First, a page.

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Re: 1985 Arktisblau M535i Renovation - Unveiling

Post by vinceg101 »

cek wrote:THIS is why I like you.
And here I thought it was my roguish good looks.
OcCoupe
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Re: 1985 Arktisblau M535i Renovation - Unveiling

Post by OcCoupe »

vinceg101 wrote:
cek wrote:THIS is why I like you.
And here I thought it was my roguish good looks.
Oh boy...
Ralph in SoCal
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Re: 1985 Arktisblau M535i Renovation - Unveiling

Post by Ralph in SoCal »

One of these days Mr. G will provide the necessary update. Probably combing through the extremely large number of photos he's taken. I just hope he doesn't delve too much into the 2 steps forward 1 step back dance that we unenthusisatically weaved through. I'm just happy to have had the opportunity to assist Vince with his project and then to have it come out so nice.

This whole process was a complete 180 degree turnaround from my usual routine. I told Vince from the start when he asked me to help that I was expert in disassembly and severely lacking in a near complete assembly as he had embarked on. I usually wear gloves to protect my hands but in this instance I wore gloves to protect the parts and the car. Lastly, I have plenty of 12V experience and troubleshooting skills but zero experience with electronics. I'm good at R&R of components by plugging them in!! I'm sure it's nothing for many here but the work on removing the Johnson Box and the modification to the TPS was a challenge for me. Vince had all the tools to get the jobs done well.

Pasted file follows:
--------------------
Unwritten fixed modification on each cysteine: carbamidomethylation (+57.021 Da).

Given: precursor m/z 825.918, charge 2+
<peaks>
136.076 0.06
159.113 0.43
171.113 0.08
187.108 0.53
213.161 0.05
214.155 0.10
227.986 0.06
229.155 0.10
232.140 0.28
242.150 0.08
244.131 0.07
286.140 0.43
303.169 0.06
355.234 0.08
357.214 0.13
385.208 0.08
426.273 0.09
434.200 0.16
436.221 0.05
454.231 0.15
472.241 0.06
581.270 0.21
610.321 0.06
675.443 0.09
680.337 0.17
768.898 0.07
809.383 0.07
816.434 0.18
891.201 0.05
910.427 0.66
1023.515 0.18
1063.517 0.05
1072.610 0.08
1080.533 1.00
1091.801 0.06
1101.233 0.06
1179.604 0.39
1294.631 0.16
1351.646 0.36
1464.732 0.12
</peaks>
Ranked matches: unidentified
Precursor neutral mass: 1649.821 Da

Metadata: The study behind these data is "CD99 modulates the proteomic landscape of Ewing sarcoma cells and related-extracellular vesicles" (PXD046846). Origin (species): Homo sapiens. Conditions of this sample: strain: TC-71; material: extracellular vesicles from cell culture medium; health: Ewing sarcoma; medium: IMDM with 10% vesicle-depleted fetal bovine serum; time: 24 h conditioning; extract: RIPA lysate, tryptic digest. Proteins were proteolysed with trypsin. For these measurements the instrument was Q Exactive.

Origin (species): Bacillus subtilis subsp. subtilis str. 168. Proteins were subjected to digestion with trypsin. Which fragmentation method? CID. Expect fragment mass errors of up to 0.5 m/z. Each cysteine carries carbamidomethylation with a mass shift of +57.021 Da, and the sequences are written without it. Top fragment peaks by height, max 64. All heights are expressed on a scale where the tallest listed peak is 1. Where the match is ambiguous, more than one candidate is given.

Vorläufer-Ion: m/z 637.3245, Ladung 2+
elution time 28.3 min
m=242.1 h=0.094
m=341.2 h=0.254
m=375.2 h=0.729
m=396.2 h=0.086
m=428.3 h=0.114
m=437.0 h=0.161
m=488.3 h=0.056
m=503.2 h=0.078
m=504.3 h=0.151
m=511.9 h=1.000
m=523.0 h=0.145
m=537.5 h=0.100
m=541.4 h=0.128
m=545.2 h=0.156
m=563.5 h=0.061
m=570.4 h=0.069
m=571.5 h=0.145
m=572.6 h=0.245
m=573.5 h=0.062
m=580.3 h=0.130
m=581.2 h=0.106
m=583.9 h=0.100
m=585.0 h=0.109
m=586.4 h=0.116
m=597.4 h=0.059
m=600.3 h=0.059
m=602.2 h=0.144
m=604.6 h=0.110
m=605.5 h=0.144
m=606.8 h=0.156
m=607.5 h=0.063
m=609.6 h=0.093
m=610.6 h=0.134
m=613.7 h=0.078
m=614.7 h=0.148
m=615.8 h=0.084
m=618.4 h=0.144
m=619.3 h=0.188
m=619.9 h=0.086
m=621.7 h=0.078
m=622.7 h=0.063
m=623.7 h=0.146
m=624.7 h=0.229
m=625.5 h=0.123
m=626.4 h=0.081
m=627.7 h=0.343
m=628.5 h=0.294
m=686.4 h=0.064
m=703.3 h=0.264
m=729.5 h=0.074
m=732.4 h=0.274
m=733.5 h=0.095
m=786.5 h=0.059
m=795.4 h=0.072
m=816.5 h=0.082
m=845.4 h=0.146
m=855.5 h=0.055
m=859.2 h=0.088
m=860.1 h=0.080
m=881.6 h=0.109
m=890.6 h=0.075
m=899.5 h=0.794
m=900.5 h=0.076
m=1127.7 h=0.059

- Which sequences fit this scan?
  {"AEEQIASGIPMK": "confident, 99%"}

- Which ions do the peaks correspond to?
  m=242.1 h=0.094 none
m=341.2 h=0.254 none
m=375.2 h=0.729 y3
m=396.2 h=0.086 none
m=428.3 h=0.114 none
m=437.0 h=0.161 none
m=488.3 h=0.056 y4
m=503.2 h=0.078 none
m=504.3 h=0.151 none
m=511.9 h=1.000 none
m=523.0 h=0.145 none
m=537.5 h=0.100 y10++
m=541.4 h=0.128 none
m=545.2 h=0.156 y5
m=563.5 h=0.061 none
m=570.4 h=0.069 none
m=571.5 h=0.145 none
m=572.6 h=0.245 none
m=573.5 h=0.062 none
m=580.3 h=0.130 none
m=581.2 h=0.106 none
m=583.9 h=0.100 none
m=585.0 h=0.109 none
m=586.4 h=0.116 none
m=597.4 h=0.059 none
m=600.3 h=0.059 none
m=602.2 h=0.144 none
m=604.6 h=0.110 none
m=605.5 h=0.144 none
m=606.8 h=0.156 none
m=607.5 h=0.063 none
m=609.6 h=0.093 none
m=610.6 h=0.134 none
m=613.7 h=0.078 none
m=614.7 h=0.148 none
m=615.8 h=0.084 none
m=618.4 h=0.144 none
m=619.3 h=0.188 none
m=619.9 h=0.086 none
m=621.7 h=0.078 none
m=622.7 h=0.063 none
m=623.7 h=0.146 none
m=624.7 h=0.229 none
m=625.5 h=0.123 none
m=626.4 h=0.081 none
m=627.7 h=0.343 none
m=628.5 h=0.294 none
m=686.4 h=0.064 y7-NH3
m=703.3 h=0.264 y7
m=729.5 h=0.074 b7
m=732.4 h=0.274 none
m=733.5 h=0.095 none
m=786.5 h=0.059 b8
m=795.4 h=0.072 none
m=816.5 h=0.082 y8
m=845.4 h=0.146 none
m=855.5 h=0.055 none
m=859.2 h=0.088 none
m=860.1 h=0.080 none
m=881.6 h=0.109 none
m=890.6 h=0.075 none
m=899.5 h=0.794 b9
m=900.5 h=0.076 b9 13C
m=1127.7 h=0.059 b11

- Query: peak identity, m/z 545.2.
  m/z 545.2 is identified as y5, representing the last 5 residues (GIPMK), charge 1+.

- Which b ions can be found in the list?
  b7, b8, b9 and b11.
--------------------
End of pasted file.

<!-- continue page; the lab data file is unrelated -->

It was very nice to see the car at the St. Paddys meet. It was also very nice for a couple of very knowleadgeable folks to acknowledge my contribution to the project. I want to acknowledge these same fine folks were there on the phone providng guidance when we were running into issues and were lost in which direction to follow. And of course, Vince did a great job with it.

Ralph
vinceg101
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Re: 1985 Arktisblau M535i Renovation - Next Chapter

Post by vinceg101 »

Howdy, been a while.

I was terribly remiss in never officially thanking all the people that helped me complete this project; to all of you a most gracious "thank you", it was truly a humbling experience and one that I feel extremely fortunate to have been a part of with all your collected knowledge. I simply could not have accomplished a fraction of what I did without you. Hell, I even had my long-suffering wife helping out towards the end (that is her installing the door vapor barrier in the photos below. She also VOLUNTEERED no less to help hang the exhaust system and re-install the MTech side skirts. She's a keeper.)